Preambles and Prologues
I don’t know where it all comes from. I don’t. I’m a normal person. I’m sane. But for whatever reason, I write literary fiction that is bent across genres, and love doing it. Creating normalcy in and amidst the strange.
The thing I have is this: I am true to this craft. I work incredibly hard at it. And anyone who supports me, I will pretty much do anything for you, because this means so much to me. And you do, too.
My promise is this. Here, you’ll find fiction unlike anything you can read elsewhere. Genres will break, and then they will snap. I will write fearlessly. I will hone my craft, grind the words, and find the story they were meant to tell. And I will be shamelessly open about wanting to be read – whatever else might be inherent to my writing, it’s unabashedly commercial. I know I’m good. But getting published traditionally and out there takes more than just being good.
The 2020 Stories
My year of short stories posted on the blog (about 30% of the total stories I wrote this year):
The year started with a drug addicted prostitute in Port-au-Prince who believes that there was a twelve-minute period of time in history when no one in the world died, and is trying to find out how that’s possible. From that, I went to God. A famous incident in Fatima, Italy in 1917 when angels descended to Earth. In this case, an old nun takes that event and predicts the downfall of Communist Russia, plus an avalanche on a certain Swiss mountain in 2038.
God was on my mind in 2020. In Thirty Eons, a bearded, female God creates the Earth while drunk and then decides to take little Janey to the other end of the universe in a celestial sleigh. On the opposite side, I wrote an untitled piece about an online predator that I tried hard to redeem, and mostly failed. How do you redeem someone like that? Can they be redeemed?
An alien searching for this ‘music’ it’s heard of. An autistic, abused girl trying to find something, too. Of course they meet! We the Divine. Then an Indian boy lusts for his cousin while a family tries to use a traditional method to cure a schizophrenic child. What could go wrong? Later, the security guard struggling with her weight, who gets beaten up while wondering who named our planet ‘Earth’.
The sing-songiest story I ever wrote, pictures and words. My goddam grandfather shot his hand off behind a shed, and where he bleeds, roses grow aplenty.
I got to show off some award-nominated short stories this year, three in total. One is Boston, D.C., where a down-on-his-luck Canadian travels to India to become a phone scammer. In The Arms of Village, an entire village of people has their arms cut off, but this story is not about that. I reposted one of my favourites, a story that was shortlisted for a very large writing competition. Poor Saad just wants to save the girl in the apartment building across the street. In each of these cases, I finished within the one percent of submissions made to these competitions, and that’s just lovely.
I saw the future. I did. Interstellar beings arrive to start evacuating the good people of Earth. But only the good ones. This story is not about the aliens. Or the good people. It’s about those who don’t get the invitation to ascend. Speaking of invitations, a drunk who sees ghosts, an old woman who hates airplanes, and a goose whose mate was curried, intersect around around the commonality of being widowers.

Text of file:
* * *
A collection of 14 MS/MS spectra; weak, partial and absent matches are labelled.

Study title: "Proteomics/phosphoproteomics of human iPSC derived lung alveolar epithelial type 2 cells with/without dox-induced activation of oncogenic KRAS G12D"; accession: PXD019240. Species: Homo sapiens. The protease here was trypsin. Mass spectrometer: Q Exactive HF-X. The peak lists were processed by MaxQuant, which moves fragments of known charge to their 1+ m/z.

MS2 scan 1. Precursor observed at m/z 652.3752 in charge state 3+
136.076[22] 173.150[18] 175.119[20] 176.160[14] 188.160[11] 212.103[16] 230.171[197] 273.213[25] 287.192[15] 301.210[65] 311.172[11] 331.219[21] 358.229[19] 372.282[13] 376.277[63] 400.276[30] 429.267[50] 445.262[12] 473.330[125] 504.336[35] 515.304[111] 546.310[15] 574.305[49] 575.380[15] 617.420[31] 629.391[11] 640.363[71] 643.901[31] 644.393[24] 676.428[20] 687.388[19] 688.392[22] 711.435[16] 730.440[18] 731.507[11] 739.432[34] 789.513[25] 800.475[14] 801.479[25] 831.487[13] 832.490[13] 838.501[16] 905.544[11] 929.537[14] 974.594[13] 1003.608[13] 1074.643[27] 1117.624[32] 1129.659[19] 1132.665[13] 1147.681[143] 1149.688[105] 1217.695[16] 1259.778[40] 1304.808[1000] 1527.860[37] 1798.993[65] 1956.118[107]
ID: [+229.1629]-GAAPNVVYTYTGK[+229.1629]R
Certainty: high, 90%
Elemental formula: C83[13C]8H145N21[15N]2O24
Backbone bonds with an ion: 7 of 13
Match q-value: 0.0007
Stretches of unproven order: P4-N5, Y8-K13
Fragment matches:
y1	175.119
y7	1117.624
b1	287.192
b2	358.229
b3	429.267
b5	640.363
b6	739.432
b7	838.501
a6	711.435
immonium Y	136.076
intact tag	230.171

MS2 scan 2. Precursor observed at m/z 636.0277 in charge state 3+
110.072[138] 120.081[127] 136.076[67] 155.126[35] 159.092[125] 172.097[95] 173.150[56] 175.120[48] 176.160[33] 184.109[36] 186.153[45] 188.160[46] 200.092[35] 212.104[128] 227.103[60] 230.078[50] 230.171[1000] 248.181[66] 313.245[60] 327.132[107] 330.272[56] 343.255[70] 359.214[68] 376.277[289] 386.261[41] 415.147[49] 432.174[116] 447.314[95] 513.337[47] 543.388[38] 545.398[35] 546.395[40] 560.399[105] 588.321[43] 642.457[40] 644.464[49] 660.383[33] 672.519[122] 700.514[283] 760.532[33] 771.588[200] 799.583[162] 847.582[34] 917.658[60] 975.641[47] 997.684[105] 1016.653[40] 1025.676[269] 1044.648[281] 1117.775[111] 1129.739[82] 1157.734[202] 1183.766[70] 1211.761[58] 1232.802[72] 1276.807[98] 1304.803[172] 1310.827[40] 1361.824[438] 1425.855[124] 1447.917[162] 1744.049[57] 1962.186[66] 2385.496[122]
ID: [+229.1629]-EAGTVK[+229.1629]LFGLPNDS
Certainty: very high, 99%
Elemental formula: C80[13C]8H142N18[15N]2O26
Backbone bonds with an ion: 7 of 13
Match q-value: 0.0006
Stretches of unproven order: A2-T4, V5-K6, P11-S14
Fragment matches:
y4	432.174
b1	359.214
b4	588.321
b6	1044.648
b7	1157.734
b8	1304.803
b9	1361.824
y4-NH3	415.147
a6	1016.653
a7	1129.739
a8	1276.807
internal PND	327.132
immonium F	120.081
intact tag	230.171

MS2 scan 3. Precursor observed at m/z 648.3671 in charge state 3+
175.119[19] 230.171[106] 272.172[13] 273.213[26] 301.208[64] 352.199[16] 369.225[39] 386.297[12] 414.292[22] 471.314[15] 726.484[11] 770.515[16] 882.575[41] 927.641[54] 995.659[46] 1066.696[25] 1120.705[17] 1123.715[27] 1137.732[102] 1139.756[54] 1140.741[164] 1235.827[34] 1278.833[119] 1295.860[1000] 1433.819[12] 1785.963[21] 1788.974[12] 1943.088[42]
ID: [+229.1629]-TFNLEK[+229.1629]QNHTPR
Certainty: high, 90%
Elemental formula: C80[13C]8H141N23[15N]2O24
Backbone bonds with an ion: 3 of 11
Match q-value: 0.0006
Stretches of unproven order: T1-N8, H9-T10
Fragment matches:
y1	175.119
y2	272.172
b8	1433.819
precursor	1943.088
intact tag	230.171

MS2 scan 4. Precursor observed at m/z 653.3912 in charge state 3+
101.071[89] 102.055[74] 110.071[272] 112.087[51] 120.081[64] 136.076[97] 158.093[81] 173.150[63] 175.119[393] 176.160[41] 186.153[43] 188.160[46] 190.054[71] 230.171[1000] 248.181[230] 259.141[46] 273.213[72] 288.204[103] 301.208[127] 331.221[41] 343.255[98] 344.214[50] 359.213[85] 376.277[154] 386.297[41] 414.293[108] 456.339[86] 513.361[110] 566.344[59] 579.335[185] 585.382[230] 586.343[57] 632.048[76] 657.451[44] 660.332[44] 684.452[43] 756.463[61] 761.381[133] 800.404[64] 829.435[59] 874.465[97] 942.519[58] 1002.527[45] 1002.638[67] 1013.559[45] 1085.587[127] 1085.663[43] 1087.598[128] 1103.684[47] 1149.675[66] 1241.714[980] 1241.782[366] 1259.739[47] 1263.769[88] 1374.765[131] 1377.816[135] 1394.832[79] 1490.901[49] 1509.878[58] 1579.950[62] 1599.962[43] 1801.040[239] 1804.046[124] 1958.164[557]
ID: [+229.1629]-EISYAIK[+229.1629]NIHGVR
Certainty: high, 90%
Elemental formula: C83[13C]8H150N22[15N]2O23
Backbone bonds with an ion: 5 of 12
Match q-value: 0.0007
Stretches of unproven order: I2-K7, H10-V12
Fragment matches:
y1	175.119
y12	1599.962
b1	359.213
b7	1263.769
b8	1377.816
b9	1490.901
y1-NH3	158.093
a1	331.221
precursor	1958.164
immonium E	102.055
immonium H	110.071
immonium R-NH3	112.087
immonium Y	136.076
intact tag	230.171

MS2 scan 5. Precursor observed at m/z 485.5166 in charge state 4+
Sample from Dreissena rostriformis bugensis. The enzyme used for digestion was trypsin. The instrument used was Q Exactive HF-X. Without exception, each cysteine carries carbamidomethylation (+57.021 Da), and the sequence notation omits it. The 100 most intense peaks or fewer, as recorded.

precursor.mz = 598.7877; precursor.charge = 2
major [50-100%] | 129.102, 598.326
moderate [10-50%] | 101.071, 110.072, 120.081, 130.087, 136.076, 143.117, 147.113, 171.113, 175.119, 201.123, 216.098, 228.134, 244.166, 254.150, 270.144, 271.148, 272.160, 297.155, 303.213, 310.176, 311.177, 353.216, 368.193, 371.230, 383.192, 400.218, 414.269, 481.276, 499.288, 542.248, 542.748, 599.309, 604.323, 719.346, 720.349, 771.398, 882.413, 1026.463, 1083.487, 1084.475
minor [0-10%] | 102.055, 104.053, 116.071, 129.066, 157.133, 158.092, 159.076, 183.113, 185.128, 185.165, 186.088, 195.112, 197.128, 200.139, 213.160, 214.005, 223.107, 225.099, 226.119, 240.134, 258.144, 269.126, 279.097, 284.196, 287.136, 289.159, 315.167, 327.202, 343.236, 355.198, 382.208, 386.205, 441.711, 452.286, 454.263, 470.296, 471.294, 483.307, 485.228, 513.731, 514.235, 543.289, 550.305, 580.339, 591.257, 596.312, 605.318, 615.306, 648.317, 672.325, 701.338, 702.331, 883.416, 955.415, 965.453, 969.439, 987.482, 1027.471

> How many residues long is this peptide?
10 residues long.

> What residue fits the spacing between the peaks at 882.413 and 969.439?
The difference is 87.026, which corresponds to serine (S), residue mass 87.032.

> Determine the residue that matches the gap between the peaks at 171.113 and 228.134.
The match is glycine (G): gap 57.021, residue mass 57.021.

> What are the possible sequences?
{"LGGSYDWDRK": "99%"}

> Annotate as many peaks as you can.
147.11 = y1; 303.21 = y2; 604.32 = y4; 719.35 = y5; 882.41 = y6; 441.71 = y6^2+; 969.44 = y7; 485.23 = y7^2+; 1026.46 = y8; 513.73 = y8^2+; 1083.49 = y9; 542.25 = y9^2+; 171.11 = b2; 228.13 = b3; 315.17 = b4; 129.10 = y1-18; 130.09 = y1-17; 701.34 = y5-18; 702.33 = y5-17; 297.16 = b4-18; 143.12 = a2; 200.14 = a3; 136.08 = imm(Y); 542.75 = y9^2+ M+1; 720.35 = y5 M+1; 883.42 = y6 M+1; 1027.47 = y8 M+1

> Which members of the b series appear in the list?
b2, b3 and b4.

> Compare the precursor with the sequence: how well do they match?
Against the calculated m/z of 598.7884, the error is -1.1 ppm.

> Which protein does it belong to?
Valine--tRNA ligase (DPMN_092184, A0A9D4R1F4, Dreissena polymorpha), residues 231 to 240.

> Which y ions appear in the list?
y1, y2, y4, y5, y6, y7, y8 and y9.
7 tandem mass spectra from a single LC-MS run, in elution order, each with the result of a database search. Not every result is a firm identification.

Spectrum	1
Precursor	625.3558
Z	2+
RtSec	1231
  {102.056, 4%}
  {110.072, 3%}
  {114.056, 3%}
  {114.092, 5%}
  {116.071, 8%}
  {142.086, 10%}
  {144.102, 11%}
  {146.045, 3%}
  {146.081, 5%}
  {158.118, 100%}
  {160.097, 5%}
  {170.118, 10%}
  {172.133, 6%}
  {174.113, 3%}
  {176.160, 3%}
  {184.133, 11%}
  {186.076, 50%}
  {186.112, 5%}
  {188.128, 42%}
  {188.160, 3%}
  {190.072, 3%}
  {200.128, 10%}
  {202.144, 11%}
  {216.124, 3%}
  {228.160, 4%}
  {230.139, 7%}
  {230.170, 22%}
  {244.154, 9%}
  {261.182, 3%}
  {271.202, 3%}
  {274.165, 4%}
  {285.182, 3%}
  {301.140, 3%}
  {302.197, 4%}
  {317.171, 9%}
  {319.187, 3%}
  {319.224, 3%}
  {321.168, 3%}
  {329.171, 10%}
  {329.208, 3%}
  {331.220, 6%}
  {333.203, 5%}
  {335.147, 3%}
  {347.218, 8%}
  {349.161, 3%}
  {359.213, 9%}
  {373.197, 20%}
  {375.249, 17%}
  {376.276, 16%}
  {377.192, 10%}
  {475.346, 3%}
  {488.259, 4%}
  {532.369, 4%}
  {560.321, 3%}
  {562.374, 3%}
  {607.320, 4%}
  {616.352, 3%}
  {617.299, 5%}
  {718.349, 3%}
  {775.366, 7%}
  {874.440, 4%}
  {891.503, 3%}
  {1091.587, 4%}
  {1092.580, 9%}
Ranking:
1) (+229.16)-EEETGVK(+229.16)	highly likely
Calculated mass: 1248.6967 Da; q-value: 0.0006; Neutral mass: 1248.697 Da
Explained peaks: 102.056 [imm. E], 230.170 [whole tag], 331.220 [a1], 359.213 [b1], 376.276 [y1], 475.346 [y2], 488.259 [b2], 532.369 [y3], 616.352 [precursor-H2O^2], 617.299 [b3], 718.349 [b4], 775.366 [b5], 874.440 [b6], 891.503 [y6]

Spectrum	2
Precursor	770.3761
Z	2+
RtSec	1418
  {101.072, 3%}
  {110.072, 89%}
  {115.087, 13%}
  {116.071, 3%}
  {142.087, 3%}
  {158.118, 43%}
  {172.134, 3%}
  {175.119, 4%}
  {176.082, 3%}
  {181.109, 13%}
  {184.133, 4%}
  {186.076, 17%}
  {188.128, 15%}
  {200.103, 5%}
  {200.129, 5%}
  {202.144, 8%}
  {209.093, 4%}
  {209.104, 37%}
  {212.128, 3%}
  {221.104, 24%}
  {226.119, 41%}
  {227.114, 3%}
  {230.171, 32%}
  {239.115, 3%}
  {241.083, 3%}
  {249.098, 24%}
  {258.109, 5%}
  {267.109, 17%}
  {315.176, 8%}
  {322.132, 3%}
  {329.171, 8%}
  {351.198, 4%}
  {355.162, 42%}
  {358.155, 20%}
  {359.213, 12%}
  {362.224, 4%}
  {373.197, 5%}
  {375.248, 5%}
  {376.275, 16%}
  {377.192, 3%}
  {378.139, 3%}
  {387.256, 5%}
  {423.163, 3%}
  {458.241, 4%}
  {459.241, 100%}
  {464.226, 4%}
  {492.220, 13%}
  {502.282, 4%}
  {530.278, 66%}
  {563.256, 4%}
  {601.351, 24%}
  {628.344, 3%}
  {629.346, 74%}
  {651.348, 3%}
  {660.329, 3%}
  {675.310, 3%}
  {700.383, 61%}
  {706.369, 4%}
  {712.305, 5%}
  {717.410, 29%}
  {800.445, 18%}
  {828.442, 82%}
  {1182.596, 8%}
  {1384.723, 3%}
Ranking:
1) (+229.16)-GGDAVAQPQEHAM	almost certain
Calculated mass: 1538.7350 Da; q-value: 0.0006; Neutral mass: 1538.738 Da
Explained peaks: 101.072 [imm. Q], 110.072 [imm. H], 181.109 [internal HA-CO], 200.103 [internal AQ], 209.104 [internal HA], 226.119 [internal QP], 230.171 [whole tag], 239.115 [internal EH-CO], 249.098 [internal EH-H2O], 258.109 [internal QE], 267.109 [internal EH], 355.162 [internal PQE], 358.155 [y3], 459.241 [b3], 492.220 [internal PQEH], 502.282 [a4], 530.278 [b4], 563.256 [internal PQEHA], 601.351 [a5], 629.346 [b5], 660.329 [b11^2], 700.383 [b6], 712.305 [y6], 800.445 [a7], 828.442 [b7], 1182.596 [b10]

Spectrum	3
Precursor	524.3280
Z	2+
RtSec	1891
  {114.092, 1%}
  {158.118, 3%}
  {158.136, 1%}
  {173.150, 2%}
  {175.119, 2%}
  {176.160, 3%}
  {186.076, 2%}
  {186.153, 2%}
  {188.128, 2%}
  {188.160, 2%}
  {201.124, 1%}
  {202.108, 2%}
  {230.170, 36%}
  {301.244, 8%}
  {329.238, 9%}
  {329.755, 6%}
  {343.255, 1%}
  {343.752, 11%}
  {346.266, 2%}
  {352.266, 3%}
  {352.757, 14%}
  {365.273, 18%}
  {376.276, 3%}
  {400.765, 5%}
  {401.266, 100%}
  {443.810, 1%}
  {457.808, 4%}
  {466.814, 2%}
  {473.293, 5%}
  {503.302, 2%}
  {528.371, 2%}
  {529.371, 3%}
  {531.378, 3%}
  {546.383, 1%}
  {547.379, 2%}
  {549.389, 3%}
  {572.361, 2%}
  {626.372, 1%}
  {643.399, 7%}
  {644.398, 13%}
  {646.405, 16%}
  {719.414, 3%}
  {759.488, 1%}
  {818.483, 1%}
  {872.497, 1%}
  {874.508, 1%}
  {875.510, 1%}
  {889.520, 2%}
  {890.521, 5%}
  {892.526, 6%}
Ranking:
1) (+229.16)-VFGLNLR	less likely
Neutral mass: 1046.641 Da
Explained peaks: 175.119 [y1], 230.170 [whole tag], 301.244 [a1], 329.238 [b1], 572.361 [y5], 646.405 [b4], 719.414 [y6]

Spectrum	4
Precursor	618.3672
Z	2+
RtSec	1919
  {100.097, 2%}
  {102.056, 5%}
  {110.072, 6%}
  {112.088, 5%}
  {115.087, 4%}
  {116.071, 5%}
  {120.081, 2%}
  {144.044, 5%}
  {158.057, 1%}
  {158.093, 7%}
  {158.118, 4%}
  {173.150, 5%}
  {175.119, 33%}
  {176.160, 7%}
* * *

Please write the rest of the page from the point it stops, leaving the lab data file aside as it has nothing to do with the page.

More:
I said I’m a person of colour this year. I hid that for years. Even my pen name hides it. But it’s true. So I produced a story about what race means when it works backwards on you. I know this doesn’t matter to many of you. But for those of us who have been marginalized in the past, it’s important to speak our truth.
I had to do one epic story, so I wrote about Drew Ramos, a boy who went to other worlds, but whose only dream was to paint. This story is about the beautiful girl in the boarding school that loved the boy, and then saw him go so far away. I love these two characters, they really did it for me.
In Last Rights, a human travels to the stars, only to discover that other people have already beaten him because ships get faster over time. The results are predictable. What he does about it is not. And then a ro-bot that grows wings and makes the acquaintance of a dragon-whale, sing-songy as we descend on a city of metal beings.
In Down Bubble, a gay submarine captain in WWII meets a sea monster. Via Promise, high school losers who detest each other strike a bargain that spans decades, an imperfect match that is the perfect union for our times. In another untitled piece, Althea rides her red scooter while delving into the history of chess, and the woes of love. But this is not a love story. It’s a story about a strong girl who replenishes her life on her own.
And finally, the Icelandic teenager and the homeless Canadian climb up a mountain that was deforested by the Vikings. What are they looking for? What are we looking for?
That’s some of the stories I wrote this year. Others were written, my secret stash. Those have been sent into various competitions, so I haven’t posted them. Others are sitting on my laptop, just waiting. Some of these… I don’t even know what to say. They make me very proud.
In 2021, I’m going to publish my novel, “Girl Island”. I just am. It’s a wonderful book with an uplifting story. We need that. We need to start again sometimes, and this book is about just that.
I’m going to start a new novel. The premise is set, the structure is being built.
I’m going to continue writing short stories for the blog. Different styles, different genres, many flitting across genre. Some controversial, many of them funny, all about people. About us. I’m going to continue to love my characters and be thankful for them. I’m going to continue to love all of you who stop by and read and comment. I am so thankful for you.
And I’m just going to level-up my writing in general. I’m ready for that. I hope you are, too.